The Silk Cotton tree
I came across the Kapok trees in Kenya. I was amazed by the spike like thorns of the trunk. I had a similar encounter last summer in the Turia garden of Valencia (Spain) where the beautiful flowers from Ceiba Speciosa or the silk floss trees lay scattered on the ground.
Upon researching, I realised I often use the silk cotton as a filling for cushions.
“The silk floss tree (Ceiba speciosa, formerly Chorisia speciosa), is a species of deciduous tree native to the tropical and subtropical forests of South America. It has several local common names, such as palo borracho (in Spanish literally "drunken stick"), samu'ũ (in Guarani) or paineira (in Brazilian Portuguese). In Bolivia, it is called toborochi, meaning "tree of refuge" or "sheltering tree". It belongs to the same family as the baobab and the kapok. Another tree of the same genus, Ceiba chodatii, is often referred to by the same common names. The kapok seed is pressed for oil. As a bush tea, the bark is an aphrodisiac and diuretic. It is added to the hallucinogenic drink Ayahuasca by some Amazonian tribes.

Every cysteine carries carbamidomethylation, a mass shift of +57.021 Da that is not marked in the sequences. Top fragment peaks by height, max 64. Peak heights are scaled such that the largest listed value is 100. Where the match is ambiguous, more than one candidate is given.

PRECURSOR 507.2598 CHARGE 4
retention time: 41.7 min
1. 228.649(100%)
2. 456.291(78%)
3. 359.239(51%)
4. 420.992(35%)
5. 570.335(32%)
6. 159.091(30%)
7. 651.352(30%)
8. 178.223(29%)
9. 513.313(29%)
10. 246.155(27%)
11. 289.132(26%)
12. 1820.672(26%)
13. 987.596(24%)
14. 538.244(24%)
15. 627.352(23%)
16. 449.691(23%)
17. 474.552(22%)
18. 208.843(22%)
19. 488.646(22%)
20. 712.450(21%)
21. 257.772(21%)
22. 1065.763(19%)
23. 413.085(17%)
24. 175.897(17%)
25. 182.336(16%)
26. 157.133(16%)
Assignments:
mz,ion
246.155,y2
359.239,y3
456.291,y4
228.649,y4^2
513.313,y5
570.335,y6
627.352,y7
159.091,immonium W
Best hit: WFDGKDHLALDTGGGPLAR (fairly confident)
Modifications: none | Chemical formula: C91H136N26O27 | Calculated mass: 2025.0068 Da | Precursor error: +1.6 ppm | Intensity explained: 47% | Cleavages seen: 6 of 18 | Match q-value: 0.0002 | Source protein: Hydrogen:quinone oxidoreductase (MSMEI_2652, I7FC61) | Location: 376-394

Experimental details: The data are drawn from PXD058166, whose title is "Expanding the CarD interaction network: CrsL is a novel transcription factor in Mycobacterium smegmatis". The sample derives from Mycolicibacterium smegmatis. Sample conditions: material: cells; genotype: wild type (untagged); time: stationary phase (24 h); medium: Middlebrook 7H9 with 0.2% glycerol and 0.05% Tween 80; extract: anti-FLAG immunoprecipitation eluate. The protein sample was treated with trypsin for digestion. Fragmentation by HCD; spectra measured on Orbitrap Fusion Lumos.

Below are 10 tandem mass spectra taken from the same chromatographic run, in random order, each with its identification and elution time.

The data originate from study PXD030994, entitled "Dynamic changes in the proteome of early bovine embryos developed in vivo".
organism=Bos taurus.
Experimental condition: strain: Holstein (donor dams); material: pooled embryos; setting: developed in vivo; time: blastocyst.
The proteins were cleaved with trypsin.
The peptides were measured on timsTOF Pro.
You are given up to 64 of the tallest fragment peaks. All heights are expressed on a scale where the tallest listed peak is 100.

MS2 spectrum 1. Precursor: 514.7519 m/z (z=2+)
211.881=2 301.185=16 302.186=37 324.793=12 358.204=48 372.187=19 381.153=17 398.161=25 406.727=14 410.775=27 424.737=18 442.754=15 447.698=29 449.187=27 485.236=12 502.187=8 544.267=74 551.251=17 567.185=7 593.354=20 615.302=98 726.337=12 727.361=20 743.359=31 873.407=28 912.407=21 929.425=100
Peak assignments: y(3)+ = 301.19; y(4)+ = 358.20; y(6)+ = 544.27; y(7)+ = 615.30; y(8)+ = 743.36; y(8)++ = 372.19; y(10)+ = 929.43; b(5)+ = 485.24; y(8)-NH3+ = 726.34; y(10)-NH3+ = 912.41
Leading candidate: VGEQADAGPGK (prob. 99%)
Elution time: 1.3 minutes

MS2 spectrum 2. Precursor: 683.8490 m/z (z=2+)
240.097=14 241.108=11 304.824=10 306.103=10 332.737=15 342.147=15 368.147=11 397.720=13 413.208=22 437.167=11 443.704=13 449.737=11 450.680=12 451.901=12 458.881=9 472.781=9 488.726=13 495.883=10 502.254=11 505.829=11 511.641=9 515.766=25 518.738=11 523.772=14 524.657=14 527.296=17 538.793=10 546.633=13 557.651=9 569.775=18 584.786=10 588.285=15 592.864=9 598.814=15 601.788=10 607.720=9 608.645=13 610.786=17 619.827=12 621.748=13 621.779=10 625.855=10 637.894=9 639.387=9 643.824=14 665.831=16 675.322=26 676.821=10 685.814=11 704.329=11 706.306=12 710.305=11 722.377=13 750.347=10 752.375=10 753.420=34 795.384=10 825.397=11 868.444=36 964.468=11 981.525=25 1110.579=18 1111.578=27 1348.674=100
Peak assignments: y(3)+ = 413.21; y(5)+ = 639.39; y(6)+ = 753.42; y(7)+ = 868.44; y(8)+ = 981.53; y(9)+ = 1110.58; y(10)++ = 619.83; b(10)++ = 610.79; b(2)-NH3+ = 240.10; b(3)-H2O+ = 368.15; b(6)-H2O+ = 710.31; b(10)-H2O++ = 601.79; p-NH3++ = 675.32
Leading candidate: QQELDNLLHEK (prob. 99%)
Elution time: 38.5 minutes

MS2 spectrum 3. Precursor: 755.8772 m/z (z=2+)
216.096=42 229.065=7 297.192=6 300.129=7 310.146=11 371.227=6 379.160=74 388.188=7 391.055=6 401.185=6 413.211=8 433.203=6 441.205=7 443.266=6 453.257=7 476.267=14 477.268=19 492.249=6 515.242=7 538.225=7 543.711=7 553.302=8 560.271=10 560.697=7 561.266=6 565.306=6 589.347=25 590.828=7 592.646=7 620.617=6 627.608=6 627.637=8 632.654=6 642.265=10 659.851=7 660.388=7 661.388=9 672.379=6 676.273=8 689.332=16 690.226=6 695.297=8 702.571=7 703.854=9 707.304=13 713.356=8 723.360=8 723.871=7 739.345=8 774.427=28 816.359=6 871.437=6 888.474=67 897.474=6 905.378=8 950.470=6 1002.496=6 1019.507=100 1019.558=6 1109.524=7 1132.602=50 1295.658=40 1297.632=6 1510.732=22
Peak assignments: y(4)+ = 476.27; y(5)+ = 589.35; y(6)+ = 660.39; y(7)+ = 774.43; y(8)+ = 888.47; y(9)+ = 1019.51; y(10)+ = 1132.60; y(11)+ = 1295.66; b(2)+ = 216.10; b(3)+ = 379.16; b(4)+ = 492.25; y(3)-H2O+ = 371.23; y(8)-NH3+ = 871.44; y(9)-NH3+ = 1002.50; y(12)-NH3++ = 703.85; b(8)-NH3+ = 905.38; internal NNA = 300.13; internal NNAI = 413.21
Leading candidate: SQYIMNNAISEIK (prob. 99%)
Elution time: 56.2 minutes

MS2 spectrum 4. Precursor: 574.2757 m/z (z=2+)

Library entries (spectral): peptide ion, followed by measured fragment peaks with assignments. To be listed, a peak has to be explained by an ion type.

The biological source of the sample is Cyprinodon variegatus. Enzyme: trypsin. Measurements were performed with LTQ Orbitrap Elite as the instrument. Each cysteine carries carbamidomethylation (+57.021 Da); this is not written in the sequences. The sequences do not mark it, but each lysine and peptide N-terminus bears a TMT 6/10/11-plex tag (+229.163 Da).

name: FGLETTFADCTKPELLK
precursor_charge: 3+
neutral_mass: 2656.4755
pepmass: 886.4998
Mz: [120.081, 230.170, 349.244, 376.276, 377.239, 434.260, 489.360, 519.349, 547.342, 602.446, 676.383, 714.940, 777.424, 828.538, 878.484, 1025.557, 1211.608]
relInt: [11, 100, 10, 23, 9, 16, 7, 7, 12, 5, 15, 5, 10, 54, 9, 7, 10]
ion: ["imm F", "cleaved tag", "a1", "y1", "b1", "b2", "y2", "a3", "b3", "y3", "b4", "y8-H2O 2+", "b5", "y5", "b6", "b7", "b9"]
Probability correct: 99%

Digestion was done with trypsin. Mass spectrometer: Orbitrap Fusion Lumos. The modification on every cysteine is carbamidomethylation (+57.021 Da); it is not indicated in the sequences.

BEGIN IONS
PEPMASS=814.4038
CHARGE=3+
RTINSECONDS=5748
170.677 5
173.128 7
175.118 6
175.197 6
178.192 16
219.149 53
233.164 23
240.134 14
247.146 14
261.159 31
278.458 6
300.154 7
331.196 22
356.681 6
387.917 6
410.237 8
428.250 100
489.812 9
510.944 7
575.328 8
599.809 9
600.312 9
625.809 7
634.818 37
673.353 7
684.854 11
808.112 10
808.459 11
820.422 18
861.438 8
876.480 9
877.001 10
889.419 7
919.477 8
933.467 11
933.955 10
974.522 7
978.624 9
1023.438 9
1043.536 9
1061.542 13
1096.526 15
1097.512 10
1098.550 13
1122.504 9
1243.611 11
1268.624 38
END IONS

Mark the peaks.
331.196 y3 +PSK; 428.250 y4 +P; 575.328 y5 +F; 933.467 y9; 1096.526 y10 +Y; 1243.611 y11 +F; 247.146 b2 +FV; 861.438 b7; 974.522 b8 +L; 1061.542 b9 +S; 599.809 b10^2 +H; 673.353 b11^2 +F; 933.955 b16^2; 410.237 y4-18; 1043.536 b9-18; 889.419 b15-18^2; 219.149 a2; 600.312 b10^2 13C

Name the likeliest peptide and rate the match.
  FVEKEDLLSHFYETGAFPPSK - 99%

The ceiba or kapok tree represents a turning point in the trajectory of our life. This can feel chaotic because our world may seem to be spinning out of control. In fact, this is an opportunity to reset and make positive changes.
There are 18 species of ceiba trees. The Kapok, Ceiba pentandra, is the best known and most widely cultivated ceiba. It can grow to 230 feet tall with a straight, almost branchless trunk that culminates in a sprawling canopy. The trunk of a young ceiba tree is covered in thick conical thorns that grow in clusters. These thorns create a natural defense during the early, more vulnerable stages of the trees life, which lasts approximately seven years.”
Read this article about The Sacred Ceiba at the Centre of the Earth.